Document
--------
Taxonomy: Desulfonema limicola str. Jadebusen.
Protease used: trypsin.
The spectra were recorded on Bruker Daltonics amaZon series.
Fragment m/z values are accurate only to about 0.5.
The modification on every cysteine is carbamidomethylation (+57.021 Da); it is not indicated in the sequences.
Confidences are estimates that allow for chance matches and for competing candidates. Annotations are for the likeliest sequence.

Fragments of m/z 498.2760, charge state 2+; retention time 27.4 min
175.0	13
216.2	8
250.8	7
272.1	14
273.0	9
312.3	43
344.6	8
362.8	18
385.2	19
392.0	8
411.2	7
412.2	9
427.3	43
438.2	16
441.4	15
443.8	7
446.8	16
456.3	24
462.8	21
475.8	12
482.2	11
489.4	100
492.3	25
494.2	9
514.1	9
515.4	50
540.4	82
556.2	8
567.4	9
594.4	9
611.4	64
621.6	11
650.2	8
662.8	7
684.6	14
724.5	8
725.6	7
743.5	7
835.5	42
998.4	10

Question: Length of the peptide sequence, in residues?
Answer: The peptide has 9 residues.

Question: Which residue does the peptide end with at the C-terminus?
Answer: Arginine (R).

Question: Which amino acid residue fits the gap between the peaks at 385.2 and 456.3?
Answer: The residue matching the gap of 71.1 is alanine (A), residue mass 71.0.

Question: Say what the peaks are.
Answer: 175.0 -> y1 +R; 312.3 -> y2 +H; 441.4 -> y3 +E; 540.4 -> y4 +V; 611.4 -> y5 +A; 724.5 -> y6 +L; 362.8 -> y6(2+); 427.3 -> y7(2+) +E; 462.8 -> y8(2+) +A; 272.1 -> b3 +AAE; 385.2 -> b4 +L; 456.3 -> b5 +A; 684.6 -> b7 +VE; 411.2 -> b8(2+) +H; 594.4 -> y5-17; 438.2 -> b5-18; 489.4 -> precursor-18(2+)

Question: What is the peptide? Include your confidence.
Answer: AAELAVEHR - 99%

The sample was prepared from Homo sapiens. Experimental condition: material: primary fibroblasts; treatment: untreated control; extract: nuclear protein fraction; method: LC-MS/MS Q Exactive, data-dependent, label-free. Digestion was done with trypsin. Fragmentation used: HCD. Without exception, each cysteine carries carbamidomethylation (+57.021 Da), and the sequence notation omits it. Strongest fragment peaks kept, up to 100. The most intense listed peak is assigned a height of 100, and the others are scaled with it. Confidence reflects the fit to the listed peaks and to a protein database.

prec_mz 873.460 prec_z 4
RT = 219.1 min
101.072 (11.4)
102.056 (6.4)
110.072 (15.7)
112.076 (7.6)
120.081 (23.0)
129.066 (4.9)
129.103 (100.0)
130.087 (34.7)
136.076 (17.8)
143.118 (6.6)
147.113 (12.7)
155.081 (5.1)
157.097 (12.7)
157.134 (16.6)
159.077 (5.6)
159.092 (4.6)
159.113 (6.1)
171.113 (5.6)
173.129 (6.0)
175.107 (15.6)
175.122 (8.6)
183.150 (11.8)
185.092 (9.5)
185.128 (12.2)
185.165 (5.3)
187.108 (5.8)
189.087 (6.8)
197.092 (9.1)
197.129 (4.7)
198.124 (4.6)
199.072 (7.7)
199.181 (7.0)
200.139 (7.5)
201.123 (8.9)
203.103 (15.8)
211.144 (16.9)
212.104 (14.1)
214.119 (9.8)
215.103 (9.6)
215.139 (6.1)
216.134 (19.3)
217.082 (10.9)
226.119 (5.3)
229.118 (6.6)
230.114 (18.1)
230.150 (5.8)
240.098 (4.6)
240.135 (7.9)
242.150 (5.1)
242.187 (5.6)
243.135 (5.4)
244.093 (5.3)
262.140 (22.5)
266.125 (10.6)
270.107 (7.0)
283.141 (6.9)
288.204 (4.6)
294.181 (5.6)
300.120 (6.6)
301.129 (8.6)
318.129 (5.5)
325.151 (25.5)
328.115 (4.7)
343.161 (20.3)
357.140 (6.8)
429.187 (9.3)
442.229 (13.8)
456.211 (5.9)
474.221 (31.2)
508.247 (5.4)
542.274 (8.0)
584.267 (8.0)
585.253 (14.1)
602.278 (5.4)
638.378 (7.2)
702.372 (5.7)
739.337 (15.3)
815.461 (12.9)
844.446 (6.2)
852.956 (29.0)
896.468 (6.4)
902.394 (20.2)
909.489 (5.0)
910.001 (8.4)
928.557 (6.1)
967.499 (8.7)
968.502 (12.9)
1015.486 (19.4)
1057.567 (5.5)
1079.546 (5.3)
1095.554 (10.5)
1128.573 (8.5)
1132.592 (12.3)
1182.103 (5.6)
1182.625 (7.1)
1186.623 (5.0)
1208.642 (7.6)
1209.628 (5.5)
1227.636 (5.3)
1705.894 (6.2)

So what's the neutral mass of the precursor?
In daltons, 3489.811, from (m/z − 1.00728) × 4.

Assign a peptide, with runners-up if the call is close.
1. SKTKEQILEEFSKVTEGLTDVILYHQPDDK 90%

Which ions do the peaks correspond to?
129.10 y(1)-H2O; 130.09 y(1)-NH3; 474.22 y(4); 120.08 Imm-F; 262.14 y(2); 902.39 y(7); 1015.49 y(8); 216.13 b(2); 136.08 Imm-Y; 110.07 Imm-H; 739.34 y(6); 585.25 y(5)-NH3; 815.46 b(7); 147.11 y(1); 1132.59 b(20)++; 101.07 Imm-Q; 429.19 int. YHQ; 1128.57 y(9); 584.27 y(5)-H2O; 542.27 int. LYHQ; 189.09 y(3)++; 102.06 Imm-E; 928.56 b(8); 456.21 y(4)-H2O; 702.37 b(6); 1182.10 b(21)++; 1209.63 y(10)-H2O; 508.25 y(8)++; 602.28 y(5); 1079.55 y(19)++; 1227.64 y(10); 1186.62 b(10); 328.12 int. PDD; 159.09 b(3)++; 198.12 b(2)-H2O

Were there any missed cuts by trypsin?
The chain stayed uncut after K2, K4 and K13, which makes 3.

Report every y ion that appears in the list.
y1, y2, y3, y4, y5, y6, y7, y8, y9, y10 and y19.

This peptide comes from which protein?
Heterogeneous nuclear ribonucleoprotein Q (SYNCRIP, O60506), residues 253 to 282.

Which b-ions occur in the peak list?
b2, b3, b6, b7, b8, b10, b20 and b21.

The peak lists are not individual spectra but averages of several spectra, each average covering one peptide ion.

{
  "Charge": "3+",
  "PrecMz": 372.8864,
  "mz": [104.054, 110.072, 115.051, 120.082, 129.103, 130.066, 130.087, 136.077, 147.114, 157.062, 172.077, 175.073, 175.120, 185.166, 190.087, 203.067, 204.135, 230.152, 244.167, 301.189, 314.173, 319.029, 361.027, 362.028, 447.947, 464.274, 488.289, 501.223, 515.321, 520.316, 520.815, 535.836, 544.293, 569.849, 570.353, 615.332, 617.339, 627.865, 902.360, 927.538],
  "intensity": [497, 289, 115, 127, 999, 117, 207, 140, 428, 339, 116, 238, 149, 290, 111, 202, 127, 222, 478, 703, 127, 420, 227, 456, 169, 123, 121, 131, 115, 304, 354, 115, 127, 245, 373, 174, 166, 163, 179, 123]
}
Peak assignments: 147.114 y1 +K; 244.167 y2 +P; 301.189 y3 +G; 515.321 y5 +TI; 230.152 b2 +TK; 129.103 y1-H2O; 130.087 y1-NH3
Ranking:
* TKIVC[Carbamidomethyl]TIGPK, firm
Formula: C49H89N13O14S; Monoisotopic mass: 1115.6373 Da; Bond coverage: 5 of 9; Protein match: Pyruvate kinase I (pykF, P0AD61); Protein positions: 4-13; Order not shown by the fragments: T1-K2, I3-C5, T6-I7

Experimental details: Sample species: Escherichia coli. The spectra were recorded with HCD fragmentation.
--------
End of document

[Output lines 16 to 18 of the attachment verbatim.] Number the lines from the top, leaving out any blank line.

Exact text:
385.2	19
392.0	8
411.2	7